As expected, the grade 800 rail was the most worn, with an average profile area loss of 13·2mm. Least worn was the HSH rail with 5·2mm, 40% less than the 900A rail. It is notable that grade 800 had the deepest damage and most severe head checks, despite the highest wear rate, demonstrating that natural wear was not sufficient to remove the cracks.

Rail grinding was carried out at Mering to assess the amount of metal removal needed to eliminate the head checks from the different rails, and to produce the required profile. From this we developed our grinding strategies.

The number of grinding passes required was calculated from the crack depth, position on the rail head and the rail profile. Eddy-current testing ensured the damaged surface layer was completely removed, and after grinding transverse profile measurements determined the amount of material removed.

The results of the tests after a total load of 90MGT (Table II) show that HSH rails needed only half the number of grinding passes to remove the head checks and produce the required profile compared to the 900A rails, and only a quarter of those needed for grade 800.

With constant grinding intervals, the amount of material which has to be removed is much lower with HSH rails. Alternatively, longer grinding cycles would be possible - both options would help to cut track maintenance costs.

For track conditions similar to those at Mering, a three-year rail grinding cycle for HSH rails would seem to be desirable. For 900A rails we recommend a shorter grinding cycle, and for grade 800 rails shorter still.

Bainitic rails

Voestalpine Schienen continues to develop improved rail steels to handle increasing loads. A promising development is bainitic rail, which combines high wear resistance with an improved resistance to rolling contact fatigue. Like HSH rails, the Dobain bainitic rails from Donawitz are produced using a quenching bath for hardening.

Trial sections of Dobain rails are currently under test on the busy RWE Rheinbahn freight line at Bergheim in Germany and the steeply-graded mixed traffic line at Semmering in Austria. Both test sections are producing good results, confirming the expected higher RCF resistance. Head checking has already occurred on the HSH reference rail, whereas the Dobain rails show no head checks, just a structured but crack-free surface texture. Further testing began in Germany during November, with trial sections laid on the upgraded 200 km/h line at Mering, and at Kerzell near Fulda on a very busy conventional line.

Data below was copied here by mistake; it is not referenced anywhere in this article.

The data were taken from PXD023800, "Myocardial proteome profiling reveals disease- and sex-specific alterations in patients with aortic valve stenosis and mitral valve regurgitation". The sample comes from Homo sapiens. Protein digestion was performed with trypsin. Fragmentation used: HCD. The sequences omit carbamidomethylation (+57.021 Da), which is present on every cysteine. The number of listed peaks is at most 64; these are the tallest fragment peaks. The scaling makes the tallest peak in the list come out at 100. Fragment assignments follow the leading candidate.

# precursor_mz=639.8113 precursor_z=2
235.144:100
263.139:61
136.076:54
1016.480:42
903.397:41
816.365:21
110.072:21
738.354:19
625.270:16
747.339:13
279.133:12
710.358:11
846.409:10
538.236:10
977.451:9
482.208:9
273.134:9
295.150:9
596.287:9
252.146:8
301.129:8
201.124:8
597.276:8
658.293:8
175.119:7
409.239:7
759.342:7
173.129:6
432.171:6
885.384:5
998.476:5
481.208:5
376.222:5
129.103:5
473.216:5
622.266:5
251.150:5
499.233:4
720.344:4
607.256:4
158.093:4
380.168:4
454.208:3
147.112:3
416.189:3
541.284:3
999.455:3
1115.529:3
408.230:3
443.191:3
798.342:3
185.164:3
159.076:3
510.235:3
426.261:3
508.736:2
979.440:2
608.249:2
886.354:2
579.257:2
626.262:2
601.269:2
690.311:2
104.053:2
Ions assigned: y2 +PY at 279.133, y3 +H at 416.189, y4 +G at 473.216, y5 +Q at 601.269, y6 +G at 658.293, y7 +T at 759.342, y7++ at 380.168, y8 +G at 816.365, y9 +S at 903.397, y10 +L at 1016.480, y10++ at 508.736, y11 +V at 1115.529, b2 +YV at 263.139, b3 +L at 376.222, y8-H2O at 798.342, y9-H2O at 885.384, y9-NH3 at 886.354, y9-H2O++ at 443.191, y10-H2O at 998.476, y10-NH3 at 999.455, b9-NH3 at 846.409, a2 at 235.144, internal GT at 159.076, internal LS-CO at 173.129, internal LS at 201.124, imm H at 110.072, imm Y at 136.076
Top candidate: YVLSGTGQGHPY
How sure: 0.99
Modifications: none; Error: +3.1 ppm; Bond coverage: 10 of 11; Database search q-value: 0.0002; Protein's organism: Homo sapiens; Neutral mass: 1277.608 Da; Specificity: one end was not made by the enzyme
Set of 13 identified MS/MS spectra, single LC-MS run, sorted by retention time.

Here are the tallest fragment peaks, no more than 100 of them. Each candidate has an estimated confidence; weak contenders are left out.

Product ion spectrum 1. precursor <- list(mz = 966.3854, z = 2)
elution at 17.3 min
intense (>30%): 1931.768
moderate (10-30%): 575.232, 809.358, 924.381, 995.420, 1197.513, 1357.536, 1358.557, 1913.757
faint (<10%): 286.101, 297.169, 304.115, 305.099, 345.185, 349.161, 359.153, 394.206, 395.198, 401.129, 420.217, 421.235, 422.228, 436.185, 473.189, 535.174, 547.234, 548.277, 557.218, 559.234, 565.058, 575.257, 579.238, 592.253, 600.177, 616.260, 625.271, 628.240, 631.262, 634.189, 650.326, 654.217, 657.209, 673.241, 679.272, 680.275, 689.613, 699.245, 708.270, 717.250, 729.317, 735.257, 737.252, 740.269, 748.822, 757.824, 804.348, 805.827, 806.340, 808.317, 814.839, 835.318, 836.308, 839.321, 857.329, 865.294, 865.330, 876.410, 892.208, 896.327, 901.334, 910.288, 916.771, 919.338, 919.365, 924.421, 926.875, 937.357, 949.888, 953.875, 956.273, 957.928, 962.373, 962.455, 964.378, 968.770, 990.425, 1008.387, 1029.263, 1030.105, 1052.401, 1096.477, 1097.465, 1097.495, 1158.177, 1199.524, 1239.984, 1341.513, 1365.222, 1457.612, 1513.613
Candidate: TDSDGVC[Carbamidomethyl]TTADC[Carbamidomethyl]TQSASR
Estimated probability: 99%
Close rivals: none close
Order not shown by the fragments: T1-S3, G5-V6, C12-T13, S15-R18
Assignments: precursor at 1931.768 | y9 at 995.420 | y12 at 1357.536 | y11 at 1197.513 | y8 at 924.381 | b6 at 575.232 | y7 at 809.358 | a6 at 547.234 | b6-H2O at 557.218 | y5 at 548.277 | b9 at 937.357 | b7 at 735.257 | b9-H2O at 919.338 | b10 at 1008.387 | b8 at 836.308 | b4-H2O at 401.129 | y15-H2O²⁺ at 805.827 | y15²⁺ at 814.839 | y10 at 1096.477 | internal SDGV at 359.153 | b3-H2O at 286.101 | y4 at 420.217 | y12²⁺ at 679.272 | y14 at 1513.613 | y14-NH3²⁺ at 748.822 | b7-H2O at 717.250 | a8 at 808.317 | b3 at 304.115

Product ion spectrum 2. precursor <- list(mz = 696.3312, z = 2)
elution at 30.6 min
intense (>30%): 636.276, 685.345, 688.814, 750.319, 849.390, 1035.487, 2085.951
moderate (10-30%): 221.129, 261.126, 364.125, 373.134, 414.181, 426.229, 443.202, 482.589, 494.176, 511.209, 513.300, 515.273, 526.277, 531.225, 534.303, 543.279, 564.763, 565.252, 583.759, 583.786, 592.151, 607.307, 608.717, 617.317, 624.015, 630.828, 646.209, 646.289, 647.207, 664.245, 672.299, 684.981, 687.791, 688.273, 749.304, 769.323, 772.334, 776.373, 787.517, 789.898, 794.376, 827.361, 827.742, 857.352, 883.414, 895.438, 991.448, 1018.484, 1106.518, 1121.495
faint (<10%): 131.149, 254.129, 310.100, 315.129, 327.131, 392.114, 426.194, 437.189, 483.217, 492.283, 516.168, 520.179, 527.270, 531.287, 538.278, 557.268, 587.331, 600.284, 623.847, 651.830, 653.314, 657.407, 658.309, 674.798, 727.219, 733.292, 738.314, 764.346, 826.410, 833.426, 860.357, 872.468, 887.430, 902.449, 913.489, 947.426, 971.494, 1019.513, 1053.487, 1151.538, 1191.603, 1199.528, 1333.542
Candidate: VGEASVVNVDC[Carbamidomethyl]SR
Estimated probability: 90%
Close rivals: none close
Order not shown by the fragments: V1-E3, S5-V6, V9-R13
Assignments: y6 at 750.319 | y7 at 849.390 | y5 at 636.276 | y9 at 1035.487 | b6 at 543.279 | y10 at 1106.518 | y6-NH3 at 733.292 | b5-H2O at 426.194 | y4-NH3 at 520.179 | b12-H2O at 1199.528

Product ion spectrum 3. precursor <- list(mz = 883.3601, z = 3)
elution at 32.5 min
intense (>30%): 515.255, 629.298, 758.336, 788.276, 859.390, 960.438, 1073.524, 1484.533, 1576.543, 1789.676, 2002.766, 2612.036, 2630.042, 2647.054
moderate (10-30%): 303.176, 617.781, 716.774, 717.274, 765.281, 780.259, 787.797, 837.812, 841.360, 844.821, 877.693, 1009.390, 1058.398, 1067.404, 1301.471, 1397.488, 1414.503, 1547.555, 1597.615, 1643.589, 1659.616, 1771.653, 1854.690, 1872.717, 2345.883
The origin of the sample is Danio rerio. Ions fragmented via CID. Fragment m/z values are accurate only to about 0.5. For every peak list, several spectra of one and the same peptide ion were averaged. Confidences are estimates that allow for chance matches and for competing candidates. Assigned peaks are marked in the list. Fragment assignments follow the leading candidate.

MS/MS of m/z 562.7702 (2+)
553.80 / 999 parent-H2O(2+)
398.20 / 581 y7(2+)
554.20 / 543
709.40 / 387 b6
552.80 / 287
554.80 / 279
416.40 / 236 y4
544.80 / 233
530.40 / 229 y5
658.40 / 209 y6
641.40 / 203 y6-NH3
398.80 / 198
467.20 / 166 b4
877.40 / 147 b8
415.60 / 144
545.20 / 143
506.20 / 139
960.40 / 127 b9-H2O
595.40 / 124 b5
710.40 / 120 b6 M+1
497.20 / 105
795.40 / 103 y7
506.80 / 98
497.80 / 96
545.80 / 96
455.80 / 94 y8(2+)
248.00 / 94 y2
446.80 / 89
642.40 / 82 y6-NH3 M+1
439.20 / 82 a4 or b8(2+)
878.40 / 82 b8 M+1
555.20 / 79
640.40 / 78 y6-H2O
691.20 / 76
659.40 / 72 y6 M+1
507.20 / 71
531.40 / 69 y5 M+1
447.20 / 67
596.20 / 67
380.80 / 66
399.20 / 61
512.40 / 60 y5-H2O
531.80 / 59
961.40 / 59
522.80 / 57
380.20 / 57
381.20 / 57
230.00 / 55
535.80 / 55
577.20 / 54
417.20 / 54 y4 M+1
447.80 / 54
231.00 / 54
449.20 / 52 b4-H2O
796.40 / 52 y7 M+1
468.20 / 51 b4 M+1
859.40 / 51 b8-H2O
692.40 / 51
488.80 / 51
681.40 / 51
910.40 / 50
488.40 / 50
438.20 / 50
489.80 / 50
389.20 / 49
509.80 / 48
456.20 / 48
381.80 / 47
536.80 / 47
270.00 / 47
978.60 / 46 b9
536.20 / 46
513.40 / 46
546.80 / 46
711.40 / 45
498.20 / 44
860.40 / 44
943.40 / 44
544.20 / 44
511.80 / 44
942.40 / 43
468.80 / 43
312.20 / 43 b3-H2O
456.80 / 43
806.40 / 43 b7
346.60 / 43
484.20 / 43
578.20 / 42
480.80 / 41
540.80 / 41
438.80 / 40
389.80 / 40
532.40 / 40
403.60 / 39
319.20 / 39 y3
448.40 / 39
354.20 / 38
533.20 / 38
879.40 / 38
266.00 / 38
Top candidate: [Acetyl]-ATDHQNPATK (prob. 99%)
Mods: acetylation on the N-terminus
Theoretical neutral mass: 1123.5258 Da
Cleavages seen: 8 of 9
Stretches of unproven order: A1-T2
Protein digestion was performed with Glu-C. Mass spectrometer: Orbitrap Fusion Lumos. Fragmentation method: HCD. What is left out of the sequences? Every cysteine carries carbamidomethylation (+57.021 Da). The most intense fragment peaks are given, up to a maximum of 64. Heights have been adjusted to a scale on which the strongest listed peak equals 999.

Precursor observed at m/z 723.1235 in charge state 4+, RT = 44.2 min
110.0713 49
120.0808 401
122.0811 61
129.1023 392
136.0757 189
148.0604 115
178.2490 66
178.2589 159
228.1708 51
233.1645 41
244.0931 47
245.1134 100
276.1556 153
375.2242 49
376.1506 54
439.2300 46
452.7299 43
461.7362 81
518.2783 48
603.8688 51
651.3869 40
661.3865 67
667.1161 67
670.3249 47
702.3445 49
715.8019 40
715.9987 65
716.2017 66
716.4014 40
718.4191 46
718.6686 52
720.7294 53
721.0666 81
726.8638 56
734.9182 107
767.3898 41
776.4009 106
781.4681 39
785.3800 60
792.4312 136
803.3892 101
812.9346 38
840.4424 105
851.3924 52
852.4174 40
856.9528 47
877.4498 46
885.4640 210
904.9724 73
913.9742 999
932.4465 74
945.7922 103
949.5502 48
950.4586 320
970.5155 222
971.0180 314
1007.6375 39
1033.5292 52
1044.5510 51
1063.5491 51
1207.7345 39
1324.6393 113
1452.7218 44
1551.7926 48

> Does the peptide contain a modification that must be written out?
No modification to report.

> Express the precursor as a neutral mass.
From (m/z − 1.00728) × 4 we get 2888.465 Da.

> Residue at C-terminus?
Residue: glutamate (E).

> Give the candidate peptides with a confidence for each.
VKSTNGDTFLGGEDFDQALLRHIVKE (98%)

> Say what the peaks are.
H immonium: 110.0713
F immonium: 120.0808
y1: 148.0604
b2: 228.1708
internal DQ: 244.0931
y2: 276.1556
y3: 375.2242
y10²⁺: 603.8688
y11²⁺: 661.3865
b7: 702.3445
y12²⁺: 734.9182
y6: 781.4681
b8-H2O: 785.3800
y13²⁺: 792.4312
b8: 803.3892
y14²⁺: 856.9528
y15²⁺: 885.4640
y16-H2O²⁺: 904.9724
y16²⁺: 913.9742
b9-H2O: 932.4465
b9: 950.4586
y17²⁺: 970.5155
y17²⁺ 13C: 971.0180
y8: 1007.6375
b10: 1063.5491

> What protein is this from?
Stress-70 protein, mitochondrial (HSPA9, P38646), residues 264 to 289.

• CAPTION: Above: The test site at Mülmisch Brücke
  • Fig 1. Magnetic particle imaging clearly showed head checks on all three grades of rail installed on the 200 km/h line at Mering. The head checks occurred not at the gauge corner (at the bottom of the pictures) but 10 to 25mm towards the rail centreline
  • Fig 2. Eddy-current testing produced plots of the depth of the cracks caused by the 90 million gross tonnes of traffic which had passed the Mering test site
  • Fig 3. The depth and angle to the railhead of the cracking after 85 MGT can be seen on micrographs of longitudinal sections of rail from Mering
  • Fig 4. Metallographic and eddy-current methods found that cracks in the HSH rails were three times shallower than in the grade 900A rails, and six times shallower than in the grade 800
  • Fig 5. The corrugations in the HSH rail at K?€?rle Ost exhibited a shorter wavelength and lower amplitude than those on the 900A rail after 66 MGT
  • Fig 6. Etching the surface of the rail samples from Körle Ost with Nital highlighted the corrugation damage
  • Fig 7. As expected, the greatest loss of material to wear was on the grade 800 steel, which exhibited an average profile loss of 13·2mm2 after 85 MGT The 5·2mm2 loss on the HSH rail was 40% lower

Table I. HSH testing on German Railway

Route Location Radius Speed Load Typical defects m km/h tonnes/day

München - Augsburg Mering 3300 200 90000 Head checks

Hannover - Würzburg K?€?rle Ost Straight 250 60000 Corrugation

Hannover - Würzburg Mülmisch Brücke 6000 250 60000 Head checks & corrugation

Hannover - Würzburg Burgsinn 5600 250 30000 Head checks & corrugation

Table II. Mering rail grinding results

Grade Passes Material Results Max depth of damage removed after grinding mm mm

800 (220) 22 2·6 Head checks sporadically 0·25

900A (260) 12 0·8 Head checks on certain positions 0·3

HSH (350HT) 6 0·6 Head checks removed 0·0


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2. Pointner P. Auswirkungen des Rad-Schiene-Kontaktes auf Werkstoffwahl und Fahrweggüte. Eisenbahningenieur, pp122-126, September 2000.

3. Frank N and Pointner P. High performance rails for heavy haul traffic. Proceedings of the 7th International Heavy Haul Conference, pp467-475, 2001.

4. Pointner P and Frank N. Rad/Schiene Kontakt: Rollkontaktermüdung an Schienen - Werkstoff oder Beanspruchung? Eisenbahningenieur, pp22-26, March 1999.

5. Krull R, Hintze H, Thomas H M and Heckel T. Zerstörungsfreie Prüfung an Schienen heute und in der Zukunft. ZEVrail Glasers Annalen, pp286-296, June/July 2003.

6. Hölzl G, Redmann M and Holm P. Entwicklung eines hochempfindlichen Schienenoberflächenme§geräts als Beitrag zu weiteren möglichen Lärmminderungsma§nahmen im Schienenverkehr. Eisenbahntechnische Rundschau, pp685-689, November 1990.

7. Esveld C. Miniprof wheel and rail profile measurement. Proceedings of the 2nd Mini Conference on Contact Mechanics and Wear of Rail/Wheel Systems, pp34-43, 1996.